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By William Bi
BEIJING (MNI) - Here are the main takeaways from a Friday briefing on
January monetary supply by officials from the People's Bank of China (PBOC),
including Sun Guofeng, director of monetary policy department; Ruan Jianhong,
director of statistics and analysis; Zou Lan, deputy head of financial markets:
On the prospect of rate cuts: The PBOC will promote the convergence of
lending and deposit rates and money market rates, further utilize the central
bank's policy rates as guidance for market and borrowing rates. From the twin
perspectives of actual outcome and the progress of promoting the marketization
of interest rates, one shall pay more attention to the changes in the effective
bank loan rates.
On whether the PBOC has changed monetary policy stance: There have been no
changes to the orientation of prudent policies. Monetary conditions should match
with the requirement of ensuring stable economic growth and inflation: it can't
be loose nor tight.
On the greater use of bills: Businesses are more willing to raise money
through bills given their declining rates. Relative to loans and other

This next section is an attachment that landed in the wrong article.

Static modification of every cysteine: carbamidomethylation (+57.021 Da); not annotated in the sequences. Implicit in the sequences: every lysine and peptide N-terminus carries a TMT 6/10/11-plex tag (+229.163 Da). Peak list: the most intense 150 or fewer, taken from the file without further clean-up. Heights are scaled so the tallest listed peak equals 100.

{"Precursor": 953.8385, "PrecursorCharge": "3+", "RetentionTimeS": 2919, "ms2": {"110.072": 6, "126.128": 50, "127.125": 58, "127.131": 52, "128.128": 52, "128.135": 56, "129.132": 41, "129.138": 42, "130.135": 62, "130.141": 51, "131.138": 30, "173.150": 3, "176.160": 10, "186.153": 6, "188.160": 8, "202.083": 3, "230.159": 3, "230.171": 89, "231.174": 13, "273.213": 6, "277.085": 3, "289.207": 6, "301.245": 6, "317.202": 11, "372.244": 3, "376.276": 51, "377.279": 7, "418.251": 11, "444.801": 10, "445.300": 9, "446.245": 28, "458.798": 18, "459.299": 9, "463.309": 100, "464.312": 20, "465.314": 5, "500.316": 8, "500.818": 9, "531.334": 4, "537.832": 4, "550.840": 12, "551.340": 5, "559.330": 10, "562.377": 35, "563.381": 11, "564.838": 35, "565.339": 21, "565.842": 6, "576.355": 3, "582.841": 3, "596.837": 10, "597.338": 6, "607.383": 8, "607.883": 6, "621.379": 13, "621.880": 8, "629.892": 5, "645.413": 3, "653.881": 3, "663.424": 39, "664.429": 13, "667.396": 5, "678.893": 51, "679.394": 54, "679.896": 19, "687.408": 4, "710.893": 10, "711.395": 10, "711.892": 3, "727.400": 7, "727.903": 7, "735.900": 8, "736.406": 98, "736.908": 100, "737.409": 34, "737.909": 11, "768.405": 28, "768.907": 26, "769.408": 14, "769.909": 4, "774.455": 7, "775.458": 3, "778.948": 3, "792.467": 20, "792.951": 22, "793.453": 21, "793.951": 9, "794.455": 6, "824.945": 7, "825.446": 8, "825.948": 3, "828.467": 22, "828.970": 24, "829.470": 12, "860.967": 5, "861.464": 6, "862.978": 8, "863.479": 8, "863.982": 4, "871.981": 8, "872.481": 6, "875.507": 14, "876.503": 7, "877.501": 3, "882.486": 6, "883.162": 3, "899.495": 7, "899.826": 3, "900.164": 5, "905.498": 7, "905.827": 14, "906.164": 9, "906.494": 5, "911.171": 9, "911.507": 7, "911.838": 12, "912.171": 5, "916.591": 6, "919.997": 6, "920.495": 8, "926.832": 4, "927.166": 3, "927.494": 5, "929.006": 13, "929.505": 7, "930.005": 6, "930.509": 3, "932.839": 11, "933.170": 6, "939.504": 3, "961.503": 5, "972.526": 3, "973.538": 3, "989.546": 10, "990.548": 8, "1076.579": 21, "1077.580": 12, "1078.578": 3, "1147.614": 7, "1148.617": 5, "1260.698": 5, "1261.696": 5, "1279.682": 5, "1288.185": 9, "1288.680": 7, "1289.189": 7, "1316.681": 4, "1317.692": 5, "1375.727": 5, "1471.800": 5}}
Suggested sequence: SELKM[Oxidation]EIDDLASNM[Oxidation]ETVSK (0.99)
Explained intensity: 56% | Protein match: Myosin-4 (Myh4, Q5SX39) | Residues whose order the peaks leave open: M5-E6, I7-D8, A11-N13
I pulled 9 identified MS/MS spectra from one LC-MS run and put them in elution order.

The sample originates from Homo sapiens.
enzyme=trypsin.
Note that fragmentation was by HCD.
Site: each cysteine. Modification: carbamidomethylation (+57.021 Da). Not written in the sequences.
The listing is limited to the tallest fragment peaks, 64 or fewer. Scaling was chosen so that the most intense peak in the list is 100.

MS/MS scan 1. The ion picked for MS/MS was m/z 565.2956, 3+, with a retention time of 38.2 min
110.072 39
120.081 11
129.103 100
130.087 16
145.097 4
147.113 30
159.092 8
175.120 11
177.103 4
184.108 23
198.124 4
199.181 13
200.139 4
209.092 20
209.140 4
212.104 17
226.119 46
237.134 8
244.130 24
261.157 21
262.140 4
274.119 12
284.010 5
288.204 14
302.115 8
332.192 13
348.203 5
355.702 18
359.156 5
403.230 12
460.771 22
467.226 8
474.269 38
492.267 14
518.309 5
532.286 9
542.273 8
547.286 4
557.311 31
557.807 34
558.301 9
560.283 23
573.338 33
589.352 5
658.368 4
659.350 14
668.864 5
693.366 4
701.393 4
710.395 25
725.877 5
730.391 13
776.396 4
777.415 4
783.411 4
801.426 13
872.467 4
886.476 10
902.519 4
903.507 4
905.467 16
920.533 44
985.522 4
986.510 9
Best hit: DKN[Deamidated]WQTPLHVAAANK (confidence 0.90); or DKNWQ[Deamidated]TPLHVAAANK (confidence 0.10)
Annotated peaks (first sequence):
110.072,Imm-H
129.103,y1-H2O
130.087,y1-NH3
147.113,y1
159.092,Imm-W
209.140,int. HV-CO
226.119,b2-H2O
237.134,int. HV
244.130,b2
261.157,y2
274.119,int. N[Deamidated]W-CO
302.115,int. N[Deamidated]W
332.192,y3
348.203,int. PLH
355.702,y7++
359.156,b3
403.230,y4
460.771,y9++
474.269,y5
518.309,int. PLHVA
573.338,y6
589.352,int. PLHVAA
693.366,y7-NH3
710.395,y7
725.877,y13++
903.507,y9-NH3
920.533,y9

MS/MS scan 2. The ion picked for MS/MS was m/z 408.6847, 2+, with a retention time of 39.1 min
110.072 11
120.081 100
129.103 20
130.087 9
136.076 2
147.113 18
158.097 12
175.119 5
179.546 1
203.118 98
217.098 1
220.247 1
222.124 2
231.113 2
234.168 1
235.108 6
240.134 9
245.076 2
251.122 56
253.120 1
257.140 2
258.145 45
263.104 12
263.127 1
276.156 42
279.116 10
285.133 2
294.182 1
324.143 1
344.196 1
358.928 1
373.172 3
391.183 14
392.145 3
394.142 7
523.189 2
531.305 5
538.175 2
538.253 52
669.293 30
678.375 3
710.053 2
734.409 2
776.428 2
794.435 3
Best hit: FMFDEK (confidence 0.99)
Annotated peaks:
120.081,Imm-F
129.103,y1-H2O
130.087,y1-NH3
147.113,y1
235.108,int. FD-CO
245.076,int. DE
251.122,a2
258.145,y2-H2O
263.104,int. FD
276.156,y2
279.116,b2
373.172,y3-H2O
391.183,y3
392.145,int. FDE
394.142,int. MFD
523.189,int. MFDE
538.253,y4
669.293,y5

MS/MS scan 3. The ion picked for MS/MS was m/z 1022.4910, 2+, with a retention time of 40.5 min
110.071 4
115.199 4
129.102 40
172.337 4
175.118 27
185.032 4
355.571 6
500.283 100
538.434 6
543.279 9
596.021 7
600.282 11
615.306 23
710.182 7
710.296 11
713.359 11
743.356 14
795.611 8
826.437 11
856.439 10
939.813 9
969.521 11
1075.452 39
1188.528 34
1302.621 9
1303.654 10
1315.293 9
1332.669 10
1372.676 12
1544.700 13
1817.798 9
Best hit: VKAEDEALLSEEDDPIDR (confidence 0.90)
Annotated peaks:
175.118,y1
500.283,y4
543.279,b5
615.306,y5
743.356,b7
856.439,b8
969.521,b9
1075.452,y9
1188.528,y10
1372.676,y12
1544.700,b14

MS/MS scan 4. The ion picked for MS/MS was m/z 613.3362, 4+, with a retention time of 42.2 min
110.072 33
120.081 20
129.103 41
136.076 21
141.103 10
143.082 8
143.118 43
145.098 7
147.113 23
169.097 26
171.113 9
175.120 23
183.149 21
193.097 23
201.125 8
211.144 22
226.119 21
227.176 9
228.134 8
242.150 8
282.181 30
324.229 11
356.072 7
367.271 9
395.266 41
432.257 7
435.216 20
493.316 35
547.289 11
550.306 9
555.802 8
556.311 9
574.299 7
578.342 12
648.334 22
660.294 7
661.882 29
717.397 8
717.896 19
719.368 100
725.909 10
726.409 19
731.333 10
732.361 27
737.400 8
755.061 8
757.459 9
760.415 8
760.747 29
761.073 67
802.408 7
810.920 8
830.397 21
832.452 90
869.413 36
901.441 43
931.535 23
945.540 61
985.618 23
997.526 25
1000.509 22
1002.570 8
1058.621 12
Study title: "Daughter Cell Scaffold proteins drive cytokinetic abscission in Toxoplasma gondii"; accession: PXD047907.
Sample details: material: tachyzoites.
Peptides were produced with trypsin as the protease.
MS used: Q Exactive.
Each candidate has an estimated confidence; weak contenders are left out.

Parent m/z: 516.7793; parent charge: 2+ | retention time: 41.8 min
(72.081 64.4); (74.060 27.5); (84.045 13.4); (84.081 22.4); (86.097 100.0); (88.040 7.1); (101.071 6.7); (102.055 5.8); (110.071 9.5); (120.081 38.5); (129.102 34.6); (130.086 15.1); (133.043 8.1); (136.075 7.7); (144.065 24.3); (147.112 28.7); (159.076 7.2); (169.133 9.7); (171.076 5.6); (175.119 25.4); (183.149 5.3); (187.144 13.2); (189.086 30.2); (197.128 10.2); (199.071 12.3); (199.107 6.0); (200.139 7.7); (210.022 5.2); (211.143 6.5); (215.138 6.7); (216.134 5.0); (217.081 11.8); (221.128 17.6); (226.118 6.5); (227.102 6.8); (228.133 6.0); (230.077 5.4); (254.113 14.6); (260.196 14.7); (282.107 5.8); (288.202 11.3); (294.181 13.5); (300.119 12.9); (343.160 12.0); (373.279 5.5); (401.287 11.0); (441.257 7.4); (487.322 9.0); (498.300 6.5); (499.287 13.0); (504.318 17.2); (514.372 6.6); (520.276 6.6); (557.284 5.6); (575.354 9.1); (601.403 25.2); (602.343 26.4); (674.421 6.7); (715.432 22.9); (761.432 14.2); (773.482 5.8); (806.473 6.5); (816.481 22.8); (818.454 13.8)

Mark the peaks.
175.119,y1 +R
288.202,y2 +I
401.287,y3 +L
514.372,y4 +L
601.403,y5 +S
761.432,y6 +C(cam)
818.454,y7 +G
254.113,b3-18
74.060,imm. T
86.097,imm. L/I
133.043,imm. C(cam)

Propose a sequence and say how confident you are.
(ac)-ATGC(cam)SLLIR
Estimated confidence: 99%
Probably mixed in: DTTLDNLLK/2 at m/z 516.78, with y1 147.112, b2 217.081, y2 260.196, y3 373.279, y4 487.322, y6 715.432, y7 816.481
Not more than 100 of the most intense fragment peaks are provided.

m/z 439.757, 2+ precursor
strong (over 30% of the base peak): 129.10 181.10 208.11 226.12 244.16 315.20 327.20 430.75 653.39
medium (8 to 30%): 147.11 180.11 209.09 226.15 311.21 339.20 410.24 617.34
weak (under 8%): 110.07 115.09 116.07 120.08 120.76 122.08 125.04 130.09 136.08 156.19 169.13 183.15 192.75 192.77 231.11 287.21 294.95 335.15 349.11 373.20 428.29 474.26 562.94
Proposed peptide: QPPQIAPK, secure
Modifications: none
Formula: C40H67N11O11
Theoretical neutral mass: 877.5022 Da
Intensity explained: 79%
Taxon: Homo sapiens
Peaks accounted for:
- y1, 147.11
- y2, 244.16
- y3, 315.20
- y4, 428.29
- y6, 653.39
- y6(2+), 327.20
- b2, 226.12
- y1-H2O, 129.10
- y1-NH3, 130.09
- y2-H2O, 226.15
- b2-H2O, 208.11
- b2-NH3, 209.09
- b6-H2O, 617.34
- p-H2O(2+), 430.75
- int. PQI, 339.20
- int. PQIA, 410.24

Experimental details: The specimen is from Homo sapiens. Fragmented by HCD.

financing, bills carry shorter terms, are more flexible and liquid, therefore an
important channel for small-and-medium businesses. Rediscount policies also
increased the optimization of guidance for credit structure. SMEs make up more
than 60% of the companies using bill financing. Bills also have the advantage of
speeding up payables and cash flow.
On banks' ex-balance sheet capital raising: Capital-raising through
ex-balance sheet items rapidly slowed from the second half of 2017 to 2018 due
to structural deleveraging. Now the rate of decline has slowed.
On M1 slowing and whether there may be negative M1 growth in February or
March, given high base of comparison from last year: PBOC mainly tracks M2 as
gauge for broad money supply and aggregate financing to the economy because it's
closer related to economic growth and consumer prices. M1 is a monitoring
indicator. While we can analyze reason for its changes, its relationship with
economic growth and inflation isn't very stable.
M1's further decline doesn't indicate changes to the overall liquidity, but
the structural changes. As end-January was close to the Chinese New Year (on Feb
5), it was the peak of bonus issuance, which caused a sharp drop in non-term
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